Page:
Because of the high cost of higher education, most students seek some form of financial aid through their academic facility. Financial aid offices sometimes reduce your financial aid if they feel you are not performing well enough to keep qualifying, or if you receive alternative funding. You may challenge these reductions if necessary through a financial aid appeal letter.
Call the financial aid office at your academic facility. Ask them for the name of the person to whom they should send a financial appeal letter; some offices have a specific person who handles these issues.
Write the name of your academic institution, left justified. Below this, on separate lines, write the title for the financial aid office and the contact information for the facility, including the phone number.
Write "DATE:" followed by the date on which you're writing the letter. On a separate line, write "RE: Financial Aid Appeal." Skip two lines between the school's contact information and each of these data lines.
Skip two lines and write your formal salutation, followed by a colon. Use the name you acquired in Step 1 to address the letter.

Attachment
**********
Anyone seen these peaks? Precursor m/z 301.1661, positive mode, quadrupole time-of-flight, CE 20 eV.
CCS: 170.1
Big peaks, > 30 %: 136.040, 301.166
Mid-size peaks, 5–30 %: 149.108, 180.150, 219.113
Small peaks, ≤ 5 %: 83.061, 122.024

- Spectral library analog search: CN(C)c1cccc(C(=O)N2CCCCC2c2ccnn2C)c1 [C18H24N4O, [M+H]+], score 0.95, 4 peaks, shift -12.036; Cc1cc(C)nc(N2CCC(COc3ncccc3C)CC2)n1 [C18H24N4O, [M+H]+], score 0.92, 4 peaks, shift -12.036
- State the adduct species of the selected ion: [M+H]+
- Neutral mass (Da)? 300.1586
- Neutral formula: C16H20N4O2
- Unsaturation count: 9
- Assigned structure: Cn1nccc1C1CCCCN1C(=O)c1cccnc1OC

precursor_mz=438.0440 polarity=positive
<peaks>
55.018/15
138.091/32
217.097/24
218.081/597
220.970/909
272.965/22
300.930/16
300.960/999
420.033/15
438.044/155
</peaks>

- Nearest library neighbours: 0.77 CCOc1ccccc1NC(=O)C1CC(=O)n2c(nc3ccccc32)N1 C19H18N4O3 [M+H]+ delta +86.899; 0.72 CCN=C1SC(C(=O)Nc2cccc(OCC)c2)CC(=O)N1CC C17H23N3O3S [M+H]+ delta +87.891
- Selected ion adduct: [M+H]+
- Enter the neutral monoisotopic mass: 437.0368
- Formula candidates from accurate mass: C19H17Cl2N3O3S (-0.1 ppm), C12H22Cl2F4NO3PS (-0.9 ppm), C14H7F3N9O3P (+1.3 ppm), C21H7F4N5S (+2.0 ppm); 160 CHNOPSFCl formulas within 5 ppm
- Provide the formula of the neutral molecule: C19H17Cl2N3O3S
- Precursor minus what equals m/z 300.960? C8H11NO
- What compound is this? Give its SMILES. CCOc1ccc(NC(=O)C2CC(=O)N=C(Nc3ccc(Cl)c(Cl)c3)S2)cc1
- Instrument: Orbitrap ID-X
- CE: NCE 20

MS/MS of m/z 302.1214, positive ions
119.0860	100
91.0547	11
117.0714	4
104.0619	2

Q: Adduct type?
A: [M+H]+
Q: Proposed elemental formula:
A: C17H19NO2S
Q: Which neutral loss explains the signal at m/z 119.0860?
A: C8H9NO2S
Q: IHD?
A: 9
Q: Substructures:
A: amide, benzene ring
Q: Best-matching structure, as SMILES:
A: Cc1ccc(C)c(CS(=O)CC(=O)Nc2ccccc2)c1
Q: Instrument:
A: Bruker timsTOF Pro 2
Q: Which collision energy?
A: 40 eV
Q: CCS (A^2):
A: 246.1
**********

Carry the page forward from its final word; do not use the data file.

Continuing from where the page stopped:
Tell the recipient you are writing to appeal your previous financial aid award decision. Provide some basic background regarding yourself and the decision in the first paragraph, such as the date the award decision was rendered and when you planned to attend classes. If you have a student identification or account number with the financial aid office, indicate it.
State why you must appeal the financial aid decision in a separate paragraph. Be as specific as possible. For example, say you need more money due to unexpected medical expenses or a divorce, not "extenuating circumstances," which could be anything. If you are appealing because you lack sufficient funds, provide specific dollar figures supporting your assertion that your income has changed. If you are appealing due to poor academic performance, list the reasons why your performance faltered. Then indicate what you have done to remedy each of those issues.
Tell the recipient how a lack of change in your financial aid award will impact you in a separate paragraph. For instance, state that without more aid, you won't be able to take all the classes you need for your major, or that you will have to put your education on hold.
Close the letter by thanking the recipient for their time and consideration. Invite them to contact you.
Skip two lines and write your closing phrase—for example, "Thanking you for your consideration" or "Sincerely"—followed by a comma. Skip another two to four lines and type your full name.
Financial aid officers may have hundreds of letters and other documents to handle. Give them a break by keeping your letter to one page. Don't include any supporting documents unless requested, but do indicate in your letter that such documents are available for verification.